We live at a crucial moment for Western civilisation. A century of decadence and declining engagement with the historic Christian religion has left a culture hollowed out. Family breakdown is rife and producing its poisonous fruit across society. The birth rate is at an all-time low and beneath the rate of replacement, leaving populations ageing and, but for immigration, shrinking. Lax border controls at a time of mass population movement have produced dramatic cultural and ethnic change in a short space of time, contributing to serious issues of social integration and cohesion, as well as practical and economic concerns about public services and job shortages. Global economic and technological developments have seen the outsourcing of mass production to low wage economies and a marked growth in automation leading to crises of livelihood and identity amongst working class communities, with a huge knock-on effect on wider society. At the same time, the threat from political and militant Islam has developed into a clash of civilisations as Western nations have found themselves the target of a steady stream of terrorist atrocities perpetrated by jihadis.
In the face of these challenges the West has displayed a profound cultural disorientation. A crisis of confidence has afflicted the elite culture and its leaders, manifesting in various forms of self-abasement and a commitment to overturning every vestige of traditional practices, values and beliefs. In the name of equality and diversity society has been subjected to a sustained assault on received values and understandings, and been compelled to accept new and experimental values based on radical ideas of gender, sexuality, culture and nationhood. Criticisms of these ideas have been systematically silenced, squashed, and written off as the ravings of racists and bigots. Meanwhile, God has been quietly shunted off into the spare room wardrobe where he can cease to make people feel awkward about the fact that they’re basically ignoring him.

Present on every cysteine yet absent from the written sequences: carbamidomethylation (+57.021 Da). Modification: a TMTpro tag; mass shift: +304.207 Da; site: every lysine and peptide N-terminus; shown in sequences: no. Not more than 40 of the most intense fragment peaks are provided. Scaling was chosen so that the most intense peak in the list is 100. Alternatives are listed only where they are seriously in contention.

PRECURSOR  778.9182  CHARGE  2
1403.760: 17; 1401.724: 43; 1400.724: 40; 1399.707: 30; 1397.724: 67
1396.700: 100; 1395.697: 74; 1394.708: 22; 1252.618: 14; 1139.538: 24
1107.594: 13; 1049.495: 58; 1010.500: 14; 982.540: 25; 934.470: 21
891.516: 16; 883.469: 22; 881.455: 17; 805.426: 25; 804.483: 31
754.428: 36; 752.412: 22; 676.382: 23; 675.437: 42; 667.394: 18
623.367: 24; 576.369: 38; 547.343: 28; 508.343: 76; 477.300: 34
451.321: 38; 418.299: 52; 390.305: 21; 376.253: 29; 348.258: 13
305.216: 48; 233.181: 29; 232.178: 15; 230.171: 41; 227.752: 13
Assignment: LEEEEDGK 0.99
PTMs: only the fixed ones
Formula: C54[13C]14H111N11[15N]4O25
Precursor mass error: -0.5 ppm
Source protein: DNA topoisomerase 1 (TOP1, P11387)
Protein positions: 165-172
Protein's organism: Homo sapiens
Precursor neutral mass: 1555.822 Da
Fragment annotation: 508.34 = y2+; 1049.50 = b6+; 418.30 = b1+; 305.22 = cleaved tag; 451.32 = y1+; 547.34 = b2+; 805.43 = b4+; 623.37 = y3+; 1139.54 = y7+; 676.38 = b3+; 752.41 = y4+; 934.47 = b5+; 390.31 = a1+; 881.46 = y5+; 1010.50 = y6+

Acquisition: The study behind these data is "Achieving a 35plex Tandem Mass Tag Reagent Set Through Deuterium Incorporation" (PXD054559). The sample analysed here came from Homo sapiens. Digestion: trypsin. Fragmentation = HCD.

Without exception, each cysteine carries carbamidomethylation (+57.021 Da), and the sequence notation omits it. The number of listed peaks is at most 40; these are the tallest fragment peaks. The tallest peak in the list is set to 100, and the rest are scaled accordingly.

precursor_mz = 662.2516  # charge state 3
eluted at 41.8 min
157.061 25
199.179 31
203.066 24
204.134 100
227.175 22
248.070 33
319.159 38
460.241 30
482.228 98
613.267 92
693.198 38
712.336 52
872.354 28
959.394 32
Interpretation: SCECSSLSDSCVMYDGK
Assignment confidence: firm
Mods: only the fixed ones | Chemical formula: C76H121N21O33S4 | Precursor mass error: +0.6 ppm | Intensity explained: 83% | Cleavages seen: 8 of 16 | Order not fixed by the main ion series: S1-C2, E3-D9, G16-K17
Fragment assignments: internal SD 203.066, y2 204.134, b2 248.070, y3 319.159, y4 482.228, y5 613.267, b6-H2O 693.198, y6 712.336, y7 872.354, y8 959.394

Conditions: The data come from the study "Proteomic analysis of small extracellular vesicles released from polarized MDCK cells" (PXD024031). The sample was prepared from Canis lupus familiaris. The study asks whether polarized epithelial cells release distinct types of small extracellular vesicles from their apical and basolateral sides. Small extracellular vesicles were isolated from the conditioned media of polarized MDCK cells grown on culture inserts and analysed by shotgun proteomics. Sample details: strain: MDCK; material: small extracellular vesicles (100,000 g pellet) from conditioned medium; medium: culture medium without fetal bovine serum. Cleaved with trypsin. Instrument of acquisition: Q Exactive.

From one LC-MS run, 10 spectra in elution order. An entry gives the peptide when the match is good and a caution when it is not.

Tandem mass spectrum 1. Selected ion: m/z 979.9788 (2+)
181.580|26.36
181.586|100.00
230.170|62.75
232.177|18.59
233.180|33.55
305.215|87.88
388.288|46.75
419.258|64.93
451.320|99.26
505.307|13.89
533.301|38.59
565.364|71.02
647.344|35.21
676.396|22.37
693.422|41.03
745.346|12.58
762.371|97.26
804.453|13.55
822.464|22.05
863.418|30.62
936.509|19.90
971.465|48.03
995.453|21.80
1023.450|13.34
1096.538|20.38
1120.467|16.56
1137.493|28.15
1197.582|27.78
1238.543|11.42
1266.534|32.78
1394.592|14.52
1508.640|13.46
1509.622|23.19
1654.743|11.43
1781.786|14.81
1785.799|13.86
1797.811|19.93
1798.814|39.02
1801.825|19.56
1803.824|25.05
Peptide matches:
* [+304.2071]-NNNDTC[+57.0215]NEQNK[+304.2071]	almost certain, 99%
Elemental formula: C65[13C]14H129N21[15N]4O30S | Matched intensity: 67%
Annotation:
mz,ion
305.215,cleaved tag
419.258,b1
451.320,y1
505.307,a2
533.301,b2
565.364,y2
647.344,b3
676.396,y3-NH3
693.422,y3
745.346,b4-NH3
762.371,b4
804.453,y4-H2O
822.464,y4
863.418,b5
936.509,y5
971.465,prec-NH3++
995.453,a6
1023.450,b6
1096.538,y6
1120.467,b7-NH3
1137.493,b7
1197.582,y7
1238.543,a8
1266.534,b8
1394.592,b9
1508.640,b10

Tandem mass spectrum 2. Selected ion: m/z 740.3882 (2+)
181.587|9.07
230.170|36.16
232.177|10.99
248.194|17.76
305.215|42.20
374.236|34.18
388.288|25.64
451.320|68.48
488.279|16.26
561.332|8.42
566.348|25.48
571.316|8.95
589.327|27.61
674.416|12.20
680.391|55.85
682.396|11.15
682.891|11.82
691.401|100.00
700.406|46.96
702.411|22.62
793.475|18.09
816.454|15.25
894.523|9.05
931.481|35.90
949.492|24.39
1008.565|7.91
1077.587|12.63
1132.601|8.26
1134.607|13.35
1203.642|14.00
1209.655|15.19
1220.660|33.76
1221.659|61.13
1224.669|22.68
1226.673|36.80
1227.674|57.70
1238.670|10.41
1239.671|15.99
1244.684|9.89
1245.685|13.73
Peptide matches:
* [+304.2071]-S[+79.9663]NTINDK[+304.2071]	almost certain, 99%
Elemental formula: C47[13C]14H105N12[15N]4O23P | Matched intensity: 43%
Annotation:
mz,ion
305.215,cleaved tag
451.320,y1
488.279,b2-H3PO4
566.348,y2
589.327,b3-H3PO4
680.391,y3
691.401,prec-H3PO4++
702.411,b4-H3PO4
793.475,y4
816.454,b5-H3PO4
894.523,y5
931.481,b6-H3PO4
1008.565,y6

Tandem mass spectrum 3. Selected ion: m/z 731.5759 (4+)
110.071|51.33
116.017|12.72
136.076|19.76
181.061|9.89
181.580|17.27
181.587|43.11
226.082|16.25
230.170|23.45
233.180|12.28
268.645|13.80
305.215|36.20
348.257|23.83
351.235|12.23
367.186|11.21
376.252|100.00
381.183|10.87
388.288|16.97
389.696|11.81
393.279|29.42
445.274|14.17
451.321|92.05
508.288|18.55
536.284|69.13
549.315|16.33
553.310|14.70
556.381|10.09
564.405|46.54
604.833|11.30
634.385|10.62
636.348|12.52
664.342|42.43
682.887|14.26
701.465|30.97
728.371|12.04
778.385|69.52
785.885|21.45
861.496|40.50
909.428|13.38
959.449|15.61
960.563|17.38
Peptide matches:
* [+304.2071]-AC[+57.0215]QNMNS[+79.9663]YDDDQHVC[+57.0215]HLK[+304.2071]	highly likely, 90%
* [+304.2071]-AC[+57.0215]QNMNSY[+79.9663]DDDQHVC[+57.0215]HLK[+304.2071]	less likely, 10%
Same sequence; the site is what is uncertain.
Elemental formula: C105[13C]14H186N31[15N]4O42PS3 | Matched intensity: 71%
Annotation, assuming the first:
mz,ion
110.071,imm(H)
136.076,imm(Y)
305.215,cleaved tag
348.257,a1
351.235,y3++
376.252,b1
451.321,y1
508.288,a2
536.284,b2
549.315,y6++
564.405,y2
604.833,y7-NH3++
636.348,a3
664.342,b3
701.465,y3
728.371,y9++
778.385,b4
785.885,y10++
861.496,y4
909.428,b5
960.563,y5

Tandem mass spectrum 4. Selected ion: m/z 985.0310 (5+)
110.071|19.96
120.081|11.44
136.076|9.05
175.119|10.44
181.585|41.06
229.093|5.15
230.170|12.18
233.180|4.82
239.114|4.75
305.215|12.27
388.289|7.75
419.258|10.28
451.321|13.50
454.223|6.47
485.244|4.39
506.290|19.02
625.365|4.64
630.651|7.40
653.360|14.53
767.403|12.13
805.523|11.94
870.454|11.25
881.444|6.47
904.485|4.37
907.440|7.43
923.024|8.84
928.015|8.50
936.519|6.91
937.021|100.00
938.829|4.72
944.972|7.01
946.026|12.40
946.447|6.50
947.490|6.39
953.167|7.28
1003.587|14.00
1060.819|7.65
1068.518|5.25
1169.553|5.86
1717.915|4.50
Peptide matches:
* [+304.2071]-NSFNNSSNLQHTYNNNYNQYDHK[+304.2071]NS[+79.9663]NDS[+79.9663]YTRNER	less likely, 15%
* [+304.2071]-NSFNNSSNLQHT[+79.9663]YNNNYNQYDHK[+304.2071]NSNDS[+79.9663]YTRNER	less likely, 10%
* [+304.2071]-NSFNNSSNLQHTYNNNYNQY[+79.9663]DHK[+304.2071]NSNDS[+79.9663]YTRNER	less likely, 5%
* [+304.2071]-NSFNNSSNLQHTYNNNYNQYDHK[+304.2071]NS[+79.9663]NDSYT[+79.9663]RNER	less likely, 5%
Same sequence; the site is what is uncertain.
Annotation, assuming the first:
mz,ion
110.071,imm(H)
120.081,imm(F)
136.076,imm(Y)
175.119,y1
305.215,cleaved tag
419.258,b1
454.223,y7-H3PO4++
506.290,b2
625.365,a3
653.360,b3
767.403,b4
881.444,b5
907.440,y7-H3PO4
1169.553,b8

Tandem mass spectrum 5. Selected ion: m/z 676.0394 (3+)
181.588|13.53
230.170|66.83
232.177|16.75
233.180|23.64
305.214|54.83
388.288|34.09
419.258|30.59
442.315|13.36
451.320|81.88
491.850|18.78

Secularisation has seemed increasingly inevitable, with the drop off in religious belief and participation, yet it has apparently offered nothing but hedonism and nihilism to replace the Christian vision of God and his law and his grace. Yet this has shown itself in no way adequate to face up to the great challenges confronting Western peoples: not only those already mentioned, but also the global problems of persisting economic inequality and poverty, the loss of confidence in democratically elected governments which, whatever party is in power, appear to be all too ready to cosy up to self-serving elites, and the increasing pressure on the earth’s finite resources from human activity and industry.
Where is God in all this? And what can we really expect from him anyway in relation to a culture which has so determinedly turned its back on him and his ways?
This blog aims to be a voice in this cultural wilderness. It takes inspiration from two of the great statements of public theology from Britain’s past. The Westminster Confession of 1646, which includes one of the definitive accounts of the relationship between God and government: